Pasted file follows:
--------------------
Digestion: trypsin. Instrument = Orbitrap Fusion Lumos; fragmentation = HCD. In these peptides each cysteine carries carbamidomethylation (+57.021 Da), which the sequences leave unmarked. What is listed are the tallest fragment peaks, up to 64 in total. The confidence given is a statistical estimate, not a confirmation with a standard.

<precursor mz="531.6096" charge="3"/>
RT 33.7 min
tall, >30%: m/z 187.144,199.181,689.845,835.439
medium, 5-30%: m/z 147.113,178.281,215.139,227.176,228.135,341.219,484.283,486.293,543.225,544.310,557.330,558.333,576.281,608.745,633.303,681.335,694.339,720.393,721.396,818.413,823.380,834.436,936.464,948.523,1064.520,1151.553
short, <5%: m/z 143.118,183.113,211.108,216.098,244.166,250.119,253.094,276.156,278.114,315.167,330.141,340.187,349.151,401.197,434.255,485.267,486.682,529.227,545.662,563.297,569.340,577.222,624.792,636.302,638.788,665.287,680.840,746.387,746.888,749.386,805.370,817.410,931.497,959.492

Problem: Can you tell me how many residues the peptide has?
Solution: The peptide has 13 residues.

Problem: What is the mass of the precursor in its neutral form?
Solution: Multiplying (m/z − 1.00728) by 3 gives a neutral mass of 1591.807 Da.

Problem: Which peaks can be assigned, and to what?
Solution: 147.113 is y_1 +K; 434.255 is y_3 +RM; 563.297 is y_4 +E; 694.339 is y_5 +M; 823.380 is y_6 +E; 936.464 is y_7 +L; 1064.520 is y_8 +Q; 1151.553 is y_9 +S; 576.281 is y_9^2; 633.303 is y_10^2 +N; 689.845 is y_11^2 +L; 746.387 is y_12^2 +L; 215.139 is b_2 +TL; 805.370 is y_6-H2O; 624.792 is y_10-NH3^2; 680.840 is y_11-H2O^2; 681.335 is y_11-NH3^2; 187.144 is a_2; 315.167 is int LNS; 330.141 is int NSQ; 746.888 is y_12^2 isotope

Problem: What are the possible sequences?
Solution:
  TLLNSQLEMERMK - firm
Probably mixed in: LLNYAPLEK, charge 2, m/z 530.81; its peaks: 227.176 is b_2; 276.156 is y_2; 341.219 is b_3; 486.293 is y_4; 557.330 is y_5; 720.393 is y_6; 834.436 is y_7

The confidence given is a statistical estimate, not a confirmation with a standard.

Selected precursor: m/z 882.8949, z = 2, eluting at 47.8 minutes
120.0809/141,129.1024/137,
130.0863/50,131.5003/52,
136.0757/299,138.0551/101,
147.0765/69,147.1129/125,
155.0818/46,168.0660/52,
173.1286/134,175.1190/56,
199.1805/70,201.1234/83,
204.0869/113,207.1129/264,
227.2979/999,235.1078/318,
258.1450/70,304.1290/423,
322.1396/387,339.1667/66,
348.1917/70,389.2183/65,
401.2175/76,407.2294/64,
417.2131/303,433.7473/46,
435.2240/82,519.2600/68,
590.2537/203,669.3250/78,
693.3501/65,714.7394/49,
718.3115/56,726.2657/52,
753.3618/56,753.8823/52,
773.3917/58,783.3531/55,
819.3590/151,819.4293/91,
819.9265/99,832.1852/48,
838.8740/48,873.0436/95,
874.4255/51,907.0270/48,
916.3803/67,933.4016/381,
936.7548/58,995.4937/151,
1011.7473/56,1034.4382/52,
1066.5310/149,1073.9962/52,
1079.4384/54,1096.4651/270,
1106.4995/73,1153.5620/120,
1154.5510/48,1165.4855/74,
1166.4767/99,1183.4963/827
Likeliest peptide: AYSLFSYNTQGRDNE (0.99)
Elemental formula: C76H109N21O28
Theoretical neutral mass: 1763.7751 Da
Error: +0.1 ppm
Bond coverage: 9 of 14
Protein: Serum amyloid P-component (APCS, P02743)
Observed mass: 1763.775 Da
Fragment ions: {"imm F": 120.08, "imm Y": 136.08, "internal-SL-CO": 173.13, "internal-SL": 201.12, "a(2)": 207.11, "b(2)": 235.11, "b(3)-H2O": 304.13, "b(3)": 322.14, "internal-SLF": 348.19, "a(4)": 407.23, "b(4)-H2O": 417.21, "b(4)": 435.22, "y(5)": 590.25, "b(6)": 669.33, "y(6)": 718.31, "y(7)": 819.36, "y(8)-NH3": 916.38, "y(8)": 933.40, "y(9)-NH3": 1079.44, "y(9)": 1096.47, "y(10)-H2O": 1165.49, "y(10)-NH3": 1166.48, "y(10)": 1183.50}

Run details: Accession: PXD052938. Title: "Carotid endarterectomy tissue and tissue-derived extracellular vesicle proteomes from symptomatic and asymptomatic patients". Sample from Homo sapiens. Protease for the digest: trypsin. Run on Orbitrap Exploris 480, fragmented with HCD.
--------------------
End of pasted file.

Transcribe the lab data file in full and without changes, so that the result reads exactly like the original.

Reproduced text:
Digestion: trypsin. Instrument = Orbitrap Fusion Lumos; fragmentation = HCD. In these peptides each cysteine carries carbamidomethylation (+57.021 Da), which the sequences leave unmarked. What is listed are the tallest fragment peaks, up to 64 in total. The confidence given is a statistical estimate, not a confirmation with a standard.

<precursor mz="531.6096" charge="3"/>
RT 33.7 min
tall, >30%: m/z 187.144,199.181,689.845,835.439
medium, 5-30%: m/z 147.113,178.281,215.139,227.176,228.135,341.219,484.283,486.293,543.225,544.310,557.330,558.333,576.281,608.745,633.303,681.335,694.339,720.393,721.396,818.413,823.380,834.436,936.464,948.523,1064.520,1151.553
short, <5%: m/z 143.118,183.113,211.108,216.098,244.166,250.119,253.094,276.156,278.114,315.167,330.141,340.187,349.151,401.197,434.255,485.267,486.682,529.227,545.662,563.297,569.340,577.222,624.792,636.302,638.788,665.287,680.840,746.387,746.888,749.386,805.370,817.410,931.497,959.492

Problem: Can you tell me how many residues the peptide has?
Solution: The peptide has 13 residues.

Problem: What is the mass of the precursor in its neutral form?
Solution: Multiplying (m/z − 1.00728) by 3 gives a neutral mass of 1591.807 Da.

Problem: Which peaks can be assigned, and to what?
Solution: 147.113 is y_1 +K; 434.255 is y_3 +RM; 563.297 is y_4 +E; 694.339 is y_5 +M; 823.380 is y_6 +E; 936.464 is y_7 +L; 1064.520 is y_8 +Q; 1151.553 is y_9 +S; 576.281 is y_9^2; 633.303 is y_10^2 +N; 689.845 is y_11^2 +L; 746.387 is y_12^2 +L; 215.139 is b_2 +TL; 805.370 is y_6-H2O; 624.792 is y_10-NH3^2; 680.840 is y_11-H2O^2; 681.335 is y_11-NH3^2; 187.144 is a_2; 315.167 is int LNS; 330.141 is int NSQ; 746.888 is y_12^2 isotope

Problem: What are the possible sequences?
Solution:
  TLLNSQLEMERMK - firm
Probably mixed in: LLNYAPLEK, charge 2, m/z 530.81; its peaks: 227.176 is b_2; 276.156 is y_2; 341.219 is b_3; 486.293 is y_4; 557.330 is y_5; 720.393 is y_6; 834.436 is y_7

The confidence given is a statistical estimate, not a confirmation with a standard.

Selected precursor: m/z 882.8949, z = 2, eluting at 47.8 minutes
120.0809/141,129.1024/137,
130.0863/50,131.5003/52,
136.0757/299,138.0551/101,
147.0765/69,147.1129/125,
155.0818/46,168.0660/52,
173.1286/134,175.1190/56,
199.1805/70,201.1234/83,
204.0869/113,207.1129/264,
227.2979/999,235.1078/318,
258.1450/70,304.1290/423,
322.1396/387,339.1667/66,
348.1917/70,389.2183/65,
401.2175/76,407.2294/64,
417.2131/303,433.7473/46,
435.2240/82,519.2600/68,
590.2537/203,669.3250/78,
693.3501/65,714.7394/49,
718.3115/56,726.2657/52,
753.3618/56,753.8823/52,
773.3917/58,783.3531/55,
819.3590/151,819.4293/91,
819.9265/99,832.1852/48,
838.8740/48,873.0436/95,
874.4255/51,907.0270/48,
916.3803/67,933.4016/381,
936.7548/58,995.4937/151,
1011.7473/56,1034.4382/52,
1066.5310/149,1073.9962/52,
1079.4384/54,1096.4651/270,
1106.4995/73,1153.5620/120,
1154.5510/48,1165.4855/74,
1166.4767/99,1183.4963/827
Likeliest peptide: AYSLFSYNTQGRDNE (0.99)
Elemental formula: C76H109N21O28
Theoretical neutral mass: 1763.7751 Da
Error: +0.1 ppm
Bond coverage: 9 of 14
Protein: Serum amyloid P-component (APCS, P02743)
Observed mass: 1763.775 Da
Fragment ions: {"imm F": 120.08, "imm Y": 136.08, "internal-SL-CO": 173.13, "internal-SL": 201.12, "a(2)": 207.11, "b(2)": 235.11, "b(3)-H2O": 304.13, "b(3)": 322.14, "internal-SLF": 348.19, "a(4)": 407.23, "b(4)-H2O": 417.21, "b(4)": 435.22, "y(5)": 590.25, "b(6)": 669.33, "y(6)": 718.31, "y(7)": 819.36, "y(8)-NH3": 916.38, "y(8)": 933.40, "y(9)-NH3": 1079.44, "y(9)": 1096.47, "y(10)-H2O": 1165.49, "y(10)-NH3": 1166.48, "y(10)": 1183.50}

Run details: Accession: PXD052938. Title: "Carotid endarterectomy tissue and tissue-derived extracellular vesicle proteomes from symptomatic and asymptomatic patients". Sample from Homo sapiens. Protease for the digest: trypsin. Run on Orbitrap Exploris 480, fragmented with HCD.